Modern performance management goes beyond past practices in the same way that GPS systems have enhanced the quality of information available to a driver.
A car dashboard tells you about the inner workings of a vehicle. It lets you know how fast you’re going, how much gas is in the tank, and how hard the engine is working. It includes warning lights to mitigate the risk of running out of oil or gas.
Much of the history of performance management was about creating similar dashboards focused on the current state of the company. The typical performance management system provided finance-centric measurements, processes, and systems that told how the business did in the prior quarter and provided guidance about how it is currently running.
A GPS system provides an interactive map of where you want to go and how to get there. It describes the surrounding environment so that you know what roads to take. It provides context for your surroundings and options based on your preferences and needs, such as shortest route or freeways only.
In addition, GPS systems alert us when there are risks in the road ahead, such as an accident blocking a certain highway, traffic congestion, or a bridge closed for construction. Using this information, we can replot our route to make sure we still get to our destination.
Modern performance management does the same thing as a GPS system by helping companies define direction in a precise way, by providing the means to communicate and propagate a detailed understanding of the way forward, by looking ahead to what the likely outcomes are with predictive models, by looking into what is happening in the business network, and by expanding and deepening awareness of the direction of the employees, partners, and key stakeholders.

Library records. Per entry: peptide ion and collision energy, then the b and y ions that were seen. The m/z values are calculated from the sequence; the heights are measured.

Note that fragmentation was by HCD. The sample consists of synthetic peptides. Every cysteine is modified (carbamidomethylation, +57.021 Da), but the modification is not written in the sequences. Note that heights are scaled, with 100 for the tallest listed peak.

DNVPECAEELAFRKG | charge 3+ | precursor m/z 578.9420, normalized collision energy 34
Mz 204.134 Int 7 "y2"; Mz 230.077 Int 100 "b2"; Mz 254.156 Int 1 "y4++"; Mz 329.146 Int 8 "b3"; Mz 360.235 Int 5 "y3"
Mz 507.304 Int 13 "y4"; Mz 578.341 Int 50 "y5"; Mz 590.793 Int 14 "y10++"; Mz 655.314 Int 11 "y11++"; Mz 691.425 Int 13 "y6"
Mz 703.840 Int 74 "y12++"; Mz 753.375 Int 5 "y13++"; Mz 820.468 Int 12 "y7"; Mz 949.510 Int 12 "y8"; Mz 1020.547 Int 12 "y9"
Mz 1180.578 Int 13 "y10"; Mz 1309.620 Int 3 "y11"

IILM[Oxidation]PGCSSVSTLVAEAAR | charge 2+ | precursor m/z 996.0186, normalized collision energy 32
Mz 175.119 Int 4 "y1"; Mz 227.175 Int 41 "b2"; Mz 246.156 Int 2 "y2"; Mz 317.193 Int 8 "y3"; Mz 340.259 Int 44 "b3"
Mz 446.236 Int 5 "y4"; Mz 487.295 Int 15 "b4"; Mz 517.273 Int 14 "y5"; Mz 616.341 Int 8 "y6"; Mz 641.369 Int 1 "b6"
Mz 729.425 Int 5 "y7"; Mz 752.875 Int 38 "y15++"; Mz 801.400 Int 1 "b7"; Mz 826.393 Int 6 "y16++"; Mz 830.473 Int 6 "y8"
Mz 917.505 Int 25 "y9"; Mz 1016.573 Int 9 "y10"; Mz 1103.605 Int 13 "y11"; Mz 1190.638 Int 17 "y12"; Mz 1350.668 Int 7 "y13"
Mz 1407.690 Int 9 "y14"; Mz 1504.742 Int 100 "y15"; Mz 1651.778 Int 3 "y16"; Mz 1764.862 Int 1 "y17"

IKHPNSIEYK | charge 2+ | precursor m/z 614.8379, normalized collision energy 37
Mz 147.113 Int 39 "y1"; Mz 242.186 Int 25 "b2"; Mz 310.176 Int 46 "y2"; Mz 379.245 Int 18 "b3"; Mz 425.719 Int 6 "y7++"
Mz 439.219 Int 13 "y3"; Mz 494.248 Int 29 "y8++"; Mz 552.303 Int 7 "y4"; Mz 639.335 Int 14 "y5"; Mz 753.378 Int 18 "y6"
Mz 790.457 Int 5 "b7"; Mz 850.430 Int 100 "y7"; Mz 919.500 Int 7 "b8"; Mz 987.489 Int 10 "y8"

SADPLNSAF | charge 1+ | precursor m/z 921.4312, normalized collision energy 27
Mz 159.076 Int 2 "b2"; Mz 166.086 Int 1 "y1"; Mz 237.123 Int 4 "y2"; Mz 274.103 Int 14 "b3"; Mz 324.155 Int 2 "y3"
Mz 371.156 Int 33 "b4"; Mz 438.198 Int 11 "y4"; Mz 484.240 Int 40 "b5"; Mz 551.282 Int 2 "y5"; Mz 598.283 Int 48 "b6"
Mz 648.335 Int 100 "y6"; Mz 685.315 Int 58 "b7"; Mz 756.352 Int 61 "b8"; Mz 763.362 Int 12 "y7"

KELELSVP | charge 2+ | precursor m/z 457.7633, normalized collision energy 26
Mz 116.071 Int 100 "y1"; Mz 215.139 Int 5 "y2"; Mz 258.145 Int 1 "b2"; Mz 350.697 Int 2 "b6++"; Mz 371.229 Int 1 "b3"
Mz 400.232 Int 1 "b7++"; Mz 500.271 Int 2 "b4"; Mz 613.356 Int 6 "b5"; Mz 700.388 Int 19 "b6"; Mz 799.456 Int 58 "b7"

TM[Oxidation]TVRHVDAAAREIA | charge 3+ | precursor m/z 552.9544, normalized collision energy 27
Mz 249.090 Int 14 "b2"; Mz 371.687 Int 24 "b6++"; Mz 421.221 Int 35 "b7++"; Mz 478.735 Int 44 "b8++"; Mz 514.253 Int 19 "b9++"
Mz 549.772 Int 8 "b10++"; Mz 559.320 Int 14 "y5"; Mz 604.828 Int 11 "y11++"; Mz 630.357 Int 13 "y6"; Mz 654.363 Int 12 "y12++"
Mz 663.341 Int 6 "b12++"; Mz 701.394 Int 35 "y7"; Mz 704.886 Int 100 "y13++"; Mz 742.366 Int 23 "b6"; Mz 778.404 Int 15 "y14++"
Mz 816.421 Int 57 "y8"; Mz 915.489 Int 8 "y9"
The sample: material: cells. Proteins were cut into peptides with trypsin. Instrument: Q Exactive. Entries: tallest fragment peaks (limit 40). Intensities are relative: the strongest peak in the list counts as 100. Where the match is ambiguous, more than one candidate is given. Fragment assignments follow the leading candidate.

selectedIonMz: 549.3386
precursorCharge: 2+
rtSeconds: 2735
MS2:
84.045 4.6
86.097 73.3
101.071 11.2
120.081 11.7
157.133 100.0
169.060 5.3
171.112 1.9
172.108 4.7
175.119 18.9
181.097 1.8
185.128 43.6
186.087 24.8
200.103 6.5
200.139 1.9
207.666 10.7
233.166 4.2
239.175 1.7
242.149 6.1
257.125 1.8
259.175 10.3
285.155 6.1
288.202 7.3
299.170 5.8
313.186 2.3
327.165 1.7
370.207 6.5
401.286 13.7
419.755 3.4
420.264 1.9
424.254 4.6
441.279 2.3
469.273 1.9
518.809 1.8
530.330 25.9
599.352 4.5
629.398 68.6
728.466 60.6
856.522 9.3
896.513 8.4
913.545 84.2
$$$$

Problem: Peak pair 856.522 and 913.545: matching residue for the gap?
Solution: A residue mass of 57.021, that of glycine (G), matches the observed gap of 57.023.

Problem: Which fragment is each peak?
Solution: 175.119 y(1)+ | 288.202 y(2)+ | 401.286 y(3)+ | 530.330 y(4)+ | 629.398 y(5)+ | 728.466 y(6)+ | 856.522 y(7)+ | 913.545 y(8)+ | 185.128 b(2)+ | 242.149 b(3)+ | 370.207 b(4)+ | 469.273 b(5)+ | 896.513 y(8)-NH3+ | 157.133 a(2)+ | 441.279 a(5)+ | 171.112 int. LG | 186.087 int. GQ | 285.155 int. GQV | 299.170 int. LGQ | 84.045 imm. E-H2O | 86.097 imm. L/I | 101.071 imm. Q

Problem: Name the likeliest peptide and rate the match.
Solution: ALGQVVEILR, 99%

In terms of the analogy, our destination represents the strategic goals of the business. The roadblocks and weather alerts represent the risks we encounter while pursuing that strategy. Compliance is following the rules of the road, such as traffic signs or speed limits. Heeding these rules helps us get to our destination. If we ignore a red light, we’re more likely to get into an accident; if we disobey the speed limit, we’re more likely to get pulled over by a police officer. Compliance is also a matter of adhering to internal requirements such as keeping tires inflated to the optimal pressure or maintaining proper oil pressure. Needless to say, ignoring compliance has bad consequences: our travel time is slower and the costs are higher.
The task of performance management applications is to provide the traditional dashboard and to supplement that information with a model of where a company is going and how fast it is getting there. Performance management is both a dashboard and a GPS system for the modern enterprise, one that adds the dimensions of time, risk, and compliance while looking at what happened in the past, present, and future.
Excerpted from Driven to Perform: Risk-Aware Performance Management From Strategy Through Execution (Nenshad Bardoliwalla, Stephanie Buscemi, and Denise Broady, New York, NY, Evolved Technologist Press, 2009). Copyright © 2009 by Evolved Media, LLC